The Jews rebellion continues with a plot to kill Paul (verses 12-15). It is the same kind of force we saw in 22:22. As before, God’s priest has nothing to worry about. God’s power (in this case Paul’s nephew) is greater (verse 16). He told Paul who sent him to the Captain (verse 17). The Captain was not about to submit to the Jews rule so he made plans for Paul to be sent away (verses 23-24). Notice the Captains trust in deception (verse 22) and military might (verse 23). The Captain got rid of his problem by referring both parties to the Governor (verse 30). The battle is now fought at a higher level of civil authority.

At Cesarea

The civil rule is clearly winning over the religious but Paul, in quietness, rules over all. Felix the Governor calls a trial when the Jews arrive (24:1-22). The Jews spoke first (verses 2-9). Their speech was more polite at this higher level but their authority was based on flowery words (verse 2) and emotional deceit (verses 5-8). There is no specific charge nor evidence produced.

Paul then spoke in clear, simple words (verses 10-21). His story was true and bare. There were no denials of his faith (verse 14). There was a challenge of truth (verses 13-20). The result was another victory for Paul (verse 22). Felix had no adequate knowledge (verse 22)—only God does—so he kept Paul in prison with privileges (verse 23). Paul and Felix talked together of the truth (verses 24-25). God’s word was so powerful that Felix trembled. But his motives were less than pure. The world is corrupt and so are its rulers (verse 26). Paul remained like that for two years until a new Governor came (verse 27). God’s rule was not under Rome’s power. Paul was right where God wanted him. The two-year confinement was no setback for Paul.

With a new Governor came a new hope for the Jews (25:1-5). Such is the world’s struggle for power. Again Paul is brought to trial (verse 6) and these three forces meet. The Jews effort was as before (verse 7). Paul again speaks with confidence for God’s rule is over all and therefore not against any. His priests have power and authority the world knows nothing of. We can afford to be humble and submissive.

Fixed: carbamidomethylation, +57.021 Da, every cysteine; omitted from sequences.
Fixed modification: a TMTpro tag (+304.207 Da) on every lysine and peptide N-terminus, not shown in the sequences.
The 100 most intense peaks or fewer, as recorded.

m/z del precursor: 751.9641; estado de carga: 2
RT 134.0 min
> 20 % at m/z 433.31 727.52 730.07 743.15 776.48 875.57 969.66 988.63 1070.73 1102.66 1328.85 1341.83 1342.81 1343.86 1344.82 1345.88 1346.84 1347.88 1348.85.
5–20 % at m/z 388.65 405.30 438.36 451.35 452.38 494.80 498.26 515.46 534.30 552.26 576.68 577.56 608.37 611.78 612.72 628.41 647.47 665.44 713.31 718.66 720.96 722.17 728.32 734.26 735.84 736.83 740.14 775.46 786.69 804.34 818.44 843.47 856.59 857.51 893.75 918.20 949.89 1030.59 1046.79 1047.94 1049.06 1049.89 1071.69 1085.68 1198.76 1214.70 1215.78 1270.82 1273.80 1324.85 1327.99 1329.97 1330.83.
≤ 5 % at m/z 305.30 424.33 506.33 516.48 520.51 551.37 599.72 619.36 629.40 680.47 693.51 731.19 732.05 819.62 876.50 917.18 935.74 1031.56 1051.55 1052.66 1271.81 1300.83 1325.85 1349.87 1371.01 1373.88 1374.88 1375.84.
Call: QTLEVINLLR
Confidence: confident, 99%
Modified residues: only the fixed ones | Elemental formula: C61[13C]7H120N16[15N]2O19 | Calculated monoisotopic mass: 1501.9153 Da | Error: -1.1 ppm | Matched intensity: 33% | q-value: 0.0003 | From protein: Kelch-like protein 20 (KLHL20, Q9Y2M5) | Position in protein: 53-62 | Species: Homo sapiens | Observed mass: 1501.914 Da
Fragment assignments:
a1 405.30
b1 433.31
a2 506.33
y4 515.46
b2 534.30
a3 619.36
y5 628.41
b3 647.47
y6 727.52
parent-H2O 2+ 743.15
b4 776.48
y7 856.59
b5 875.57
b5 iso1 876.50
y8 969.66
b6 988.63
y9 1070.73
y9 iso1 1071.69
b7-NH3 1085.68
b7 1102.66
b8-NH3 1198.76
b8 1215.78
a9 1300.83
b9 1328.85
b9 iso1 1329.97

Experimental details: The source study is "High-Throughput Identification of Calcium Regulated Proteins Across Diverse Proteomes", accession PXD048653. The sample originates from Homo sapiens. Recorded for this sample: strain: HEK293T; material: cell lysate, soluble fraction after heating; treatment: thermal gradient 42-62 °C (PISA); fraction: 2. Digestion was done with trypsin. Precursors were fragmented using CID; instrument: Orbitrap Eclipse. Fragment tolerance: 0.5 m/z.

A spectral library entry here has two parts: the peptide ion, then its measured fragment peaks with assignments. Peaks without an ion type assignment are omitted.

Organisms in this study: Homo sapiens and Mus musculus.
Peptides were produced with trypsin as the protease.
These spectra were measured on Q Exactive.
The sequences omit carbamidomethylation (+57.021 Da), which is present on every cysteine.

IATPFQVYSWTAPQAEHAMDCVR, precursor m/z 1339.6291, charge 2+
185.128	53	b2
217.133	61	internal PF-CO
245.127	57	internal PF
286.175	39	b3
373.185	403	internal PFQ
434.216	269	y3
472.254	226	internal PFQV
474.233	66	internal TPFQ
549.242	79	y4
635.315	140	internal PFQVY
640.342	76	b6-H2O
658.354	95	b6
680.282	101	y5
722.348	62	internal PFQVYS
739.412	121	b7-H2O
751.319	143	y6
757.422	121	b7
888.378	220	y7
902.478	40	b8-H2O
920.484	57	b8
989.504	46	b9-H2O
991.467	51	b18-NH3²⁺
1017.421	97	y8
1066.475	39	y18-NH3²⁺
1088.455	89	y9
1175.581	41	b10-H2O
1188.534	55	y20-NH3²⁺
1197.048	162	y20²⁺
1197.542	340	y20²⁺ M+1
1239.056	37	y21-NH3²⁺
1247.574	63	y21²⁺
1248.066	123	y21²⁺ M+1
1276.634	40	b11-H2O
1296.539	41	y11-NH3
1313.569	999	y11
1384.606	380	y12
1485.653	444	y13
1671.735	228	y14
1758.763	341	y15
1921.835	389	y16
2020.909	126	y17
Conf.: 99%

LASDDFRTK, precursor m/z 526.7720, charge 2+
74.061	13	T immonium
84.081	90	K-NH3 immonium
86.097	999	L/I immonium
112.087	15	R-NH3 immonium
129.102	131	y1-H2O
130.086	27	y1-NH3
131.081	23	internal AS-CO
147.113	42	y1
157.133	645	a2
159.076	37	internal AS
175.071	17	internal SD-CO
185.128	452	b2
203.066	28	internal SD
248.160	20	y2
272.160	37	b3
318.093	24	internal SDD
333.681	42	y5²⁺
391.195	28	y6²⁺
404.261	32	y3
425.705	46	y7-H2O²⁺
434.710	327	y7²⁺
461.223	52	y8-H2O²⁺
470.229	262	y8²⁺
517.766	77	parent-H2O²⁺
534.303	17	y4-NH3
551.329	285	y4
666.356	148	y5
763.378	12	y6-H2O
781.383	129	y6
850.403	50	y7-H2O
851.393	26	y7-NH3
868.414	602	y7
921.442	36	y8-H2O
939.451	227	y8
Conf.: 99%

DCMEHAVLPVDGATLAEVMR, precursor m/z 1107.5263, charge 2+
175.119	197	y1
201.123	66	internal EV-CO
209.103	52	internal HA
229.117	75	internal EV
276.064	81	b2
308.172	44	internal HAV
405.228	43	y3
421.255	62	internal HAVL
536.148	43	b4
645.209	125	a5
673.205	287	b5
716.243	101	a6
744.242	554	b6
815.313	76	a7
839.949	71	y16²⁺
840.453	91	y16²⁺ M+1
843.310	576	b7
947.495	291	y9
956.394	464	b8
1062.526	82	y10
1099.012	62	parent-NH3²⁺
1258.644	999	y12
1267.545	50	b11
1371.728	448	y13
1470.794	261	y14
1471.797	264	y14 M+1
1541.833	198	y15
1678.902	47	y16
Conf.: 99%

Festus, the Governor, would not submit to God so he offered to give Paul over to the Jews (verse 9). It had nothing to do with justice and everything to do with politics. But it was the wrong direction for Paul. God’s will was Rome not Jerusalem so again Paul speaks (verses 10-11) and God’s will is done (verse 12).

Next, Paul has to face a King (verse 13, 22-23). While his authority was greater than the Governor he had no real jurisdiction in this area. Also, Paul had appealed to the highest Roman authority—Caesar—so Agrippa has no real sway here. There still were no charges against Paul (verses 26-27). Such is the shaky ground of civil rule. Paul states his case (26:1-23) in the same way as before—plain and true. This brings more opposition to God’s authority, which is truth (verse 24). Paul would not be overcome by a lesser authority so he continued to press home his truth with power (verse 27, 29). Paul (a prisoner) could wish the King and Governor to be like him except for the chains. Truly he lived in God’s Kingdom. Both civil rulers had to admit that Paul was innocent (verse 31). They would have set him free (verse 32) but God’s will was Caesar.

At Sea

It becomes increasingly clear that Paul’s witness and his gospel were not some religious doctrine. They were his life. He was a priest of the most high God. Everything was, for Paul, service to his Lord. Every event was a chance to witness and to serve as priest. It is this that we must learn in order to be faithful witnesses and to see souls won for Christ.

The rest of the book tells of Paul’s voyage to Rome (27:1). Most of it takes place at sea. From this point on Paul seems to be more and more in charge of all things. He is constantly interceding and blessing others. His life is in constant danger, offered as a living sacrifice. The civil and the religious rule can never stand before the Christian.

The voyage has a good beginning (verses 2-8) without real danger. Things were about to change so Paul intercedes with words of authority (verse 10). We are not told how Paul knew of the impending trouble except that he “perceived” it. Still, the Centurion would not bow to God’s rule (verse 11) but would rather serve his own comfort (verse 12). They sailed for Phenice (verse 13).